THIS TIME IT IS DIFFERENT
There is a mantra in political circles that goes like this: "This time it is different" (which also is the title to the Reinhart and Rogoff book). The view is that both countries and creditors have learned from history how to stay out of the Debt Trap. The assumption is that macroeconomic policies and smarter lending practices will prevent the United States from another wave of defaults. More governments are relying on domestic financing. Reinhart and Rogoff conclude that this thinking is delusional, and I concur. This thinking, I am afraid, is one of the causes of the Debt Trap.
WHY GOVERNMENTS DEFAULT
So why does a government default? The simple answer is that it does not have the cash to pay the principal and interest on money it borrowed when it becomes due. But why? A government has to pay its debts when they become due, just as any company or individual does. It has to pay those bonds with cash. It really doesn't matter where a government gets its cash so long as it pays the bonds according to the terms of the bond. The two primary sources of cash to a government are taxing and borrowing. We all know what taxing is, as all of us pay lots of taxes that come in all shapes and sizes. If a government spends more than it takes in through taxes, it must either borrow the difference or issue new currency. The act of spending more than you take in is called "deficit spending." This deficit has to come from somewhere, so governments have been borrowing it from investors for years. So, who loans them all this money?
Borrowing is managed through well-developed global debt markets. In ancient times, there was no developed market for government bonds, and when individuals loaned money to a government, the government would pay them back. Today, however, the worldwide market for government bonds is enormous: around $49 trillion. These bonds are traded freely and electronically and make up around 60 percent of all debt securities traded around the world. Of the countries with the top 20 economies in the world today, all of them have a significant amount of sovereign debt outstanding. The bonds are bought by banks, pension funds, insurance companies, other governments, companies, and individuals. Government bonds are generally viewed as low-risk investments that can always be counted on to pay on the date promised. But as we know from the previous list of defaults, this is not always true.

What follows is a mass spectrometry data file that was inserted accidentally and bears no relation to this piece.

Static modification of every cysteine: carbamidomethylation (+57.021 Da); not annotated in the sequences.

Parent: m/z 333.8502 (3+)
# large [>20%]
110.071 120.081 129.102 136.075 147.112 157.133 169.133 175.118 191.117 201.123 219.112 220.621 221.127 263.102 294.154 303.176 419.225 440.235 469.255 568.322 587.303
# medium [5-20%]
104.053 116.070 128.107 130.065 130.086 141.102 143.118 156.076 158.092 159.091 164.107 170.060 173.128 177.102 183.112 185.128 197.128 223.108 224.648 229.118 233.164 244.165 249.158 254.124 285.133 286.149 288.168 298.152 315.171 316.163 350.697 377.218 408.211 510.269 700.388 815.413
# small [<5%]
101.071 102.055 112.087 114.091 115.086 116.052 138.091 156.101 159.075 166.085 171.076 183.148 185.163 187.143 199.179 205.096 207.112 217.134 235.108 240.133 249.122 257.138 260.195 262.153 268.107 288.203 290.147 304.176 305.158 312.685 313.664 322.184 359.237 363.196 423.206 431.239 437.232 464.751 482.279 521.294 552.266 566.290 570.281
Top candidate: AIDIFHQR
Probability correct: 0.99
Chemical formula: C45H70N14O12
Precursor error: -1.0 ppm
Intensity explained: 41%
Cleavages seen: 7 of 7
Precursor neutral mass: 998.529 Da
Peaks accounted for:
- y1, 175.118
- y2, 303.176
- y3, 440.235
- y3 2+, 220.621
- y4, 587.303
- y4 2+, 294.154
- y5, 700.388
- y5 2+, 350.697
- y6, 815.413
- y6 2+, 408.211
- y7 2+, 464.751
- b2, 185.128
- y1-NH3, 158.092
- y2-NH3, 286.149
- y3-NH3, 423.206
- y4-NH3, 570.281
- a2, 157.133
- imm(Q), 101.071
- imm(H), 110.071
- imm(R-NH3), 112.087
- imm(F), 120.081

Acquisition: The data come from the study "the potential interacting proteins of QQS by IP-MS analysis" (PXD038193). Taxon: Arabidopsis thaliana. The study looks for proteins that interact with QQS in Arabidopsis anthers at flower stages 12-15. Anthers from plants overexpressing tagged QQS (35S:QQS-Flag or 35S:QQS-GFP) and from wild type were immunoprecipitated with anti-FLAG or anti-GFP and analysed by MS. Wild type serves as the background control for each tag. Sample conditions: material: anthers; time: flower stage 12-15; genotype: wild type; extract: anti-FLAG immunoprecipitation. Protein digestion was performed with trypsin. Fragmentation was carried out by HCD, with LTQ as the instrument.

So why can't a country simply borrow more from the market to pay the debt that is coming due? Well, this is exactly what countries do, including the United States. Few countries actually have the cash from taxes to pay back their bonds, so they borrow more money to pay back the money they previously borrowed. Not only are they borrowing money to pay the amount that is coming due, they are borrowing additional money to spend. So let's say the U.S. government has a $50 billion bond coming due this Friday. The government will issue $50 billion of new bonds Friday morning and take the proceeds and pay off the bonds falling due. Then it will also issue another $20 billion to get new cash to pay government bills. The markets seem to always loan governments more than they can pay back, and this situation has been true for some time.
To bring the economic analysis a little closer to home, we all know people who have overborrowed on their mortgage, credit cards, cars, and so on. Their income is not sufficient to pay the mortgage, car payment, baby sitters, electric bill, water bill, and food bill. So they start cutting back. They eat at home, don't buy steaks, cut coupons, turn off lights when not in use, use only one water heater, and so on. This clearly saves cash, and they need to do it. They get an offer to roll over credit card debt to a new credit card, which is nothing but reborrowing: if you borrow $10,000 to pay off a $10,000 debt, maybe even at a lower interest rate, in the end you will still owe $10,000. The problem they have is that the mortgage payment cannot be reduced; neither can the car payment and the credit card payments. These fixed-debt payments are just that: fixed. They have to be made regardless of the amount of income one has coming in. So the debtors are enslaved to lives of figuring out how to make each payment each month to keep the whole thing together another month. They may "borrow" from friends and family, or perhaps they'll pawn rings and anything of value. The extent to which these people will go is impressive, but these are just "games" to keep the ultimate crash from actually happening, although everyone knows the crash is going to happen.
Excerpted from A NATION IN THE RED by MURRAY HOLLAND. Copyright © 2014 Murray Holland. Excerpted by permission of McGraw-Hill Education.